Finding the balance after Fresher’s Week
It is sometimes difficult to keep the balance right in terms of work, play and lifestyle. One area where that is particularly true is for those of you who are transitioning or returning to study after Fresher’s Week. It might even be that it’s the first time away from home, and reality has just set in.
With National Stress Awareness day just having arrived, we thought it made sense to give readers out there a few pointers in how to cope, especially coming on the end of our recent ‘back to school’ campaign.
Once the novelty of the first few days of University has worn off, you’re flying. Life is good. You’re free. But then you realise that this is your life for the next three years. Your mental health wavers.
Something requires your focus, you realise you’re meant to be juggling all this new stuff while also writing essays. This is when the trouble starts. For something that’s sold as a non-stop party fun-zone, university can be a huge bag of balls, and having a mental illness while you try to successfully complete your higher education and also make friends and also find yourself on a spiritual level and also have good sexual experiences?
So here are 4 ways to take care of your brain health when the buzz of Fresher’s week eventually wears off.
Look into your university’s wellbeing or mental health services
Most universities will have special services and resources for students suffering from mental illness. Whether you have an established diagnosis and a history seeking help, or if you’re brand new to the whole Feeling Like Everything is Endless Darkness thing – these resources are meant for you. Do your research and see what your University offers in terms of mental health resources. They might be able to set you up with a counselor, or put you in touch with other groups on campus that might be able to help.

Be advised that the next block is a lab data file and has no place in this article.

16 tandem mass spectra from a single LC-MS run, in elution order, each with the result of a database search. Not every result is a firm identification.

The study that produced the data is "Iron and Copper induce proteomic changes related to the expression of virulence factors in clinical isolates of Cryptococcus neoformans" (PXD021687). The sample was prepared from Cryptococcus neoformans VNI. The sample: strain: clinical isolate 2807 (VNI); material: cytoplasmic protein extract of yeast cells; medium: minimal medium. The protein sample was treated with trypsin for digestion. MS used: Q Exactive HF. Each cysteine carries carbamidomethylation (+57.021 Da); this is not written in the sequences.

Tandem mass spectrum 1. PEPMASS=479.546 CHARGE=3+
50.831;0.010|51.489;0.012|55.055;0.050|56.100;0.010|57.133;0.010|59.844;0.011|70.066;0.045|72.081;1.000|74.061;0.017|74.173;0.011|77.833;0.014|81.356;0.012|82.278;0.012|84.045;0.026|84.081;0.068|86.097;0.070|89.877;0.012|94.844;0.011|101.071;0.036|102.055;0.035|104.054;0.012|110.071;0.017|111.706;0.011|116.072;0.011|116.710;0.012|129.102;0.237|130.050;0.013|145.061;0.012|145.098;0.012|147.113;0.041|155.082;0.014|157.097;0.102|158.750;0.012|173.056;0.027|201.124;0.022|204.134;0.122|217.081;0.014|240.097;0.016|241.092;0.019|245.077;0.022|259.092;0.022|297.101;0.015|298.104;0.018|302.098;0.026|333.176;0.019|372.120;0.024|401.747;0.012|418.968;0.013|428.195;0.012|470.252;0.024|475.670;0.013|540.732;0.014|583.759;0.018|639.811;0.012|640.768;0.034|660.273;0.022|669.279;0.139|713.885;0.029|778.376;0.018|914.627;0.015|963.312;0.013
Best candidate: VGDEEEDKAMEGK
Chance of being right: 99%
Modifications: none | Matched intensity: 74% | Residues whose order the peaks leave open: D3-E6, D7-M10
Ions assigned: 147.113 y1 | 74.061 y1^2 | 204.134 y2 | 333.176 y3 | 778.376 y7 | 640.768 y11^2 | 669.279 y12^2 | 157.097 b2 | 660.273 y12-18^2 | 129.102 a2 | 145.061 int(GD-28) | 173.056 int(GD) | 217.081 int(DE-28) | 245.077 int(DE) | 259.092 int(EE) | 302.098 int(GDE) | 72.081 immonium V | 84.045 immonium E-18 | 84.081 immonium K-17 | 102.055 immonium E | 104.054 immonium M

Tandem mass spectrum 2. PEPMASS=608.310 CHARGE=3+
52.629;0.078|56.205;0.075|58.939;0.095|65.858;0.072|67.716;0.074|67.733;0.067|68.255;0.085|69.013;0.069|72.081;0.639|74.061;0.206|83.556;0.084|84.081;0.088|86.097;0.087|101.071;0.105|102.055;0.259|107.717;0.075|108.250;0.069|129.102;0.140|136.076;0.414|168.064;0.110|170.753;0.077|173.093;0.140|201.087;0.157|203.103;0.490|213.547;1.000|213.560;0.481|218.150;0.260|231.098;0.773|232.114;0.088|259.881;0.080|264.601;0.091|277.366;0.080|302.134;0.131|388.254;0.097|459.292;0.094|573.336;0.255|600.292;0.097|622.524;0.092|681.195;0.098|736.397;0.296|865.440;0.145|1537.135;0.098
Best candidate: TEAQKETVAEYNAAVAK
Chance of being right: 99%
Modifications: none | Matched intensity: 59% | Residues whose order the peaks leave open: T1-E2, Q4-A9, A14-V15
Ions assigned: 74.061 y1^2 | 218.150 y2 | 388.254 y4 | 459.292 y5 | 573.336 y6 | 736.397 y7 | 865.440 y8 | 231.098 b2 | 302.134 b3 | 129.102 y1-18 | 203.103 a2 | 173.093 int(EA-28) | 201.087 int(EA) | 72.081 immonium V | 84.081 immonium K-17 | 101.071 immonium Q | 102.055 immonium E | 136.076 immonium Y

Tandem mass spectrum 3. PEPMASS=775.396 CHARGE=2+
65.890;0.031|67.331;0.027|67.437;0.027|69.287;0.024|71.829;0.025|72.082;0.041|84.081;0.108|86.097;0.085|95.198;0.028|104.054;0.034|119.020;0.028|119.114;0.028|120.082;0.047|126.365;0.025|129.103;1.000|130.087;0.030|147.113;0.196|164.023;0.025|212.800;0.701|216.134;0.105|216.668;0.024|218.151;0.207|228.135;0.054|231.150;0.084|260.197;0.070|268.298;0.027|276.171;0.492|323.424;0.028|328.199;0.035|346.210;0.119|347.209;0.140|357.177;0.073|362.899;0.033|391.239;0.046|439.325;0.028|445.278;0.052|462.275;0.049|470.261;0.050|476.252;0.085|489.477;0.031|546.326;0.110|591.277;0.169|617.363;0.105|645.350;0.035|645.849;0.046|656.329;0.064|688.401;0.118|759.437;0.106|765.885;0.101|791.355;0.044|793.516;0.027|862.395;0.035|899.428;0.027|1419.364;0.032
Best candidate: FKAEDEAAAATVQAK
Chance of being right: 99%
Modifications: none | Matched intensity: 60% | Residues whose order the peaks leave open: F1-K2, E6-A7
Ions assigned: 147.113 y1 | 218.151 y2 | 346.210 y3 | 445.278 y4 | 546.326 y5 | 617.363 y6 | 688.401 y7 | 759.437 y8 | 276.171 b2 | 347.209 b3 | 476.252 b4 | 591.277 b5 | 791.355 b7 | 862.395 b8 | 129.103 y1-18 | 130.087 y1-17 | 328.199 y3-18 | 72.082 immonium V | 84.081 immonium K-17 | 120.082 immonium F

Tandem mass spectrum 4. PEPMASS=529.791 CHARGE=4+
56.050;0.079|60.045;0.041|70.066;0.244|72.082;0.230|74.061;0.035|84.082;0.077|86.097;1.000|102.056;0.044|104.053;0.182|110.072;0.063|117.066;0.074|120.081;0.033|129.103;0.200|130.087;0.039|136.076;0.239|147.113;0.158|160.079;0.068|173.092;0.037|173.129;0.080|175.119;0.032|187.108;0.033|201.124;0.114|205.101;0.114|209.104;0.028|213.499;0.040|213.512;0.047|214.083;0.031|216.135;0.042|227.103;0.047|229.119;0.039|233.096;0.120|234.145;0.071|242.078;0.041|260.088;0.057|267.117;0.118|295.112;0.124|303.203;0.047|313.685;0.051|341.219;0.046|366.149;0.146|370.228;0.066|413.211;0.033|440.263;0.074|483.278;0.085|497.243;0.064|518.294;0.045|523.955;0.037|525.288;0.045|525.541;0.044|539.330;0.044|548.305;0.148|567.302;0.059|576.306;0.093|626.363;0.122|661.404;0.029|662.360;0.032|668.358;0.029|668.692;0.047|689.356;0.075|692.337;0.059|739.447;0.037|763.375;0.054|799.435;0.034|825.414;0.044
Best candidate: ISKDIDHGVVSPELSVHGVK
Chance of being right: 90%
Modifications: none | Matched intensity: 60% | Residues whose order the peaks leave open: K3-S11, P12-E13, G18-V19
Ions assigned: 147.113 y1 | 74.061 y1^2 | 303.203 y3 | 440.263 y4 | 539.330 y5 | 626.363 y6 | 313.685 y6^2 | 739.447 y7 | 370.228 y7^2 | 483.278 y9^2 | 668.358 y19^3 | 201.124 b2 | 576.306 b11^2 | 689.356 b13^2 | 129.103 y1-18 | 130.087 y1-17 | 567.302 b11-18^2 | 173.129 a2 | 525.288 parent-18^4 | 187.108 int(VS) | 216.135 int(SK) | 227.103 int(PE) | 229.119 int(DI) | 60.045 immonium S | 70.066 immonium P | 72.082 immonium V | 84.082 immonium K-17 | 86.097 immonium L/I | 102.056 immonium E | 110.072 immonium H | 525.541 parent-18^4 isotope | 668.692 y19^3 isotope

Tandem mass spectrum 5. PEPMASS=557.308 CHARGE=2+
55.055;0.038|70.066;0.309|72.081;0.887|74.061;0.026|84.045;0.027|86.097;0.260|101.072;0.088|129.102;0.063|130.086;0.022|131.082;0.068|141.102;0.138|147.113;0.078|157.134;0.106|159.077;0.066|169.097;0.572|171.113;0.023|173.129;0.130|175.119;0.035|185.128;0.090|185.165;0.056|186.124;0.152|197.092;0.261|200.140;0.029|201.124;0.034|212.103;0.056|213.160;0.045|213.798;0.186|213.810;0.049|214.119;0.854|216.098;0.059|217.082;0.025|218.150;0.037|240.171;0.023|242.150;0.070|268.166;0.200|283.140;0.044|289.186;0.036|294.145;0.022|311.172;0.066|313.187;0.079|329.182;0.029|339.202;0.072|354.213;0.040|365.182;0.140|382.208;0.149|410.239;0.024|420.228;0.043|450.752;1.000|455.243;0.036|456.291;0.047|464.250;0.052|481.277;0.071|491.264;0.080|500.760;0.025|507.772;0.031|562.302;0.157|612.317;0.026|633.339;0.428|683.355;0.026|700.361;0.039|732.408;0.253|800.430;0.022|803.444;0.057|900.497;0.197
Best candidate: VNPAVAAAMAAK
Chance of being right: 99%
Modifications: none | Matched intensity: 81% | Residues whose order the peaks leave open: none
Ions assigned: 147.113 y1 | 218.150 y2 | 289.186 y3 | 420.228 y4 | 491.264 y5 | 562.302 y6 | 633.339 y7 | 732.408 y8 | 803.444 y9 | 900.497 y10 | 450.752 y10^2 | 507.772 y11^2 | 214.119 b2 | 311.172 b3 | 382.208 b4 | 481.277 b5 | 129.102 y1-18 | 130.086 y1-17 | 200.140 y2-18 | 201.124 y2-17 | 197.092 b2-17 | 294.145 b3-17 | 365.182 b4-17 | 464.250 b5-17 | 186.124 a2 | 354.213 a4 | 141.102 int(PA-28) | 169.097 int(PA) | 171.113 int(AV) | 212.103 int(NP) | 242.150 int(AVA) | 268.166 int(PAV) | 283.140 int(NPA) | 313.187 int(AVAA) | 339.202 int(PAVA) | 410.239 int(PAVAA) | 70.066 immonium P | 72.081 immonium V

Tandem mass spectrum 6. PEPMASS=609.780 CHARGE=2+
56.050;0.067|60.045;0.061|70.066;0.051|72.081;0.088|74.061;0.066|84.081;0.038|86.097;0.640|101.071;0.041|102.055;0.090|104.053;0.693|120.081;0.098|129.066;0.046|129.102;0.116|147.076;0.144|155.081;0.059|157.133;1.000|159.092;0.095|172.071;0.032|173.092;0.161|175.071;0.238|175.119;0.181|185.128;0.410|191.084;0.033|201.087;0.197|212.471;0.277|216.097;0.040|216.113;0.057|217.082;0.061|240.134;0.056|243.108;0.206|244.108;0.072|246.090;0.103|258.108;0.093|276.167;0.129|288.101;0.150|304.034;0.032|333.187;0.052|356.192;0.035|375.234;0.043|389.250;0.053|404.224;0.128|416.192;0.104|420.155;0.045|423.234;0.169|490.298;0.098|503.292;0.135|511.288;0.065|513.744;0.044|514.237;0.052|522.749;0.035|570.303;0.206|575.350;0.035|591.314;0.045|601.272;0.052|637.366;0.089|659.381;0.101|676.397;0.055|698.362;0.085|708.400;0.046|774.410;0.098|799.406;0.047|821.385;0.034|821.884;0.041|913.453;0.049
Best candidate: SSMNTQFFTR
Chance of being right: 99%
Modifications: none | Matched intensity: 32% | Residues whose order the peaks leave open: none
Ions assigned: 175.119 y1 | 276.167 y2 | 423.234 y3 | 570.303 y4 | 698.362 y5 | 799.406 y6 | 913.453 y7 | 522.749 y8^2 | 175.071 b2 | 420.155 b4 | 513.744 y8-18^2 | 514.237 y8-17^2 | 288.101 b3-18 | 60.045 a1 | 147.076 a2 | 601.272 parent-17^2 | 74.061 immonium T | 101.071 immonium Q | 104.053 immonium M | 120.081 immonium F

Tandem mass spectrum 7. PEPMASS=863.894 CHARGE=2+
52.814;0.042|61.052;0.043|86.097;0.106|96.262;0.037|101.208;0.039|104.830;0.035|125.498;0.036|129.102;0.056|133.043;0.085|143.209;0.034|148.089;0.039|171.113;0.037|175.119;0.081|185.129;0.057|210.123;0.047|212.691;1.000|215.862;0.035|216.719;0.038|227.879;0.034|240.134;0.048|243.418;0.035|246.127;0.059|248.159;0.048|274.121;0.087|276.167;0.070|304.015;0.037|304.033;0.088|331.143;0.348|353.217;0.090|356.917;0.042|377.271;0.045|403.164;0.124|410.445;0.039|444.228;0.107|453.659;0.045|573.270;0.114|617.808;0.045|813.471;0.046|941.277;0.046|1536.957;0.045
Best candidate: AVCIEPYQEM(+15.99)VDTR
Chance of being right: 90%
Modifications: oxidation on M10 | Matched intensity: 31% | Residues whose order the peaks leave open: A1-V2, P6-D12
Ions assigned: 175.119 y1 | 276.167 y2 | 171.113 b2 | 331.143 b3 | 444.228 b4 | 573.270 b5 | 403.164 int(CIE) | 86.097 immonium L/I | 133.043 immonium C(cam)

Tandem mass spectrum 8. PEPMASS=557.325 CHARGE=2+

Reconnect with old friends
It’s easy to get caught up in the rush of meeting new people. But this has its limits, and sometimes you need to remember to reach out to the people that have had your back through the tough times. Remind yourself that your support system goes beyond this new city and these new people.
Plan a trip home
Going home for the first time after starting university is bizarre. Everything’s so clean. There are no sticky playing cards on the table, no three-day-old kebab by the sink. It is nice to go home to a place where actual adults live, and where ironing happens, and spaghetti bolognese isn’t eaten out of a pan. If you have the money and a weekend free, schedule in a little return trip. Go see your grandma. Go press your face into your cat. Go back to where you’re safe and looked after.
Do some physical exercise – channel your ‘wellness’
Telling depressed people to exercise is stupid and ridiculous. If you’re physically able and can bring yourself to exercise, then give it a go. Schedule it in. Take advantage of your student discount and get a gym membership, or sign up to a student Zumba class.
If you would like more helpful tips to help you transition, cope or just get some useful advice from the Liferaft team then why not sign up today – drop us a line at firstname.lastname@example.org
Why not check out:
The Mind Body Spirit Wellbeing Festival is taking place at Birmingham NEC: https://www.myliferaft.com/event/mind-body-spirit-wellbeing-festival/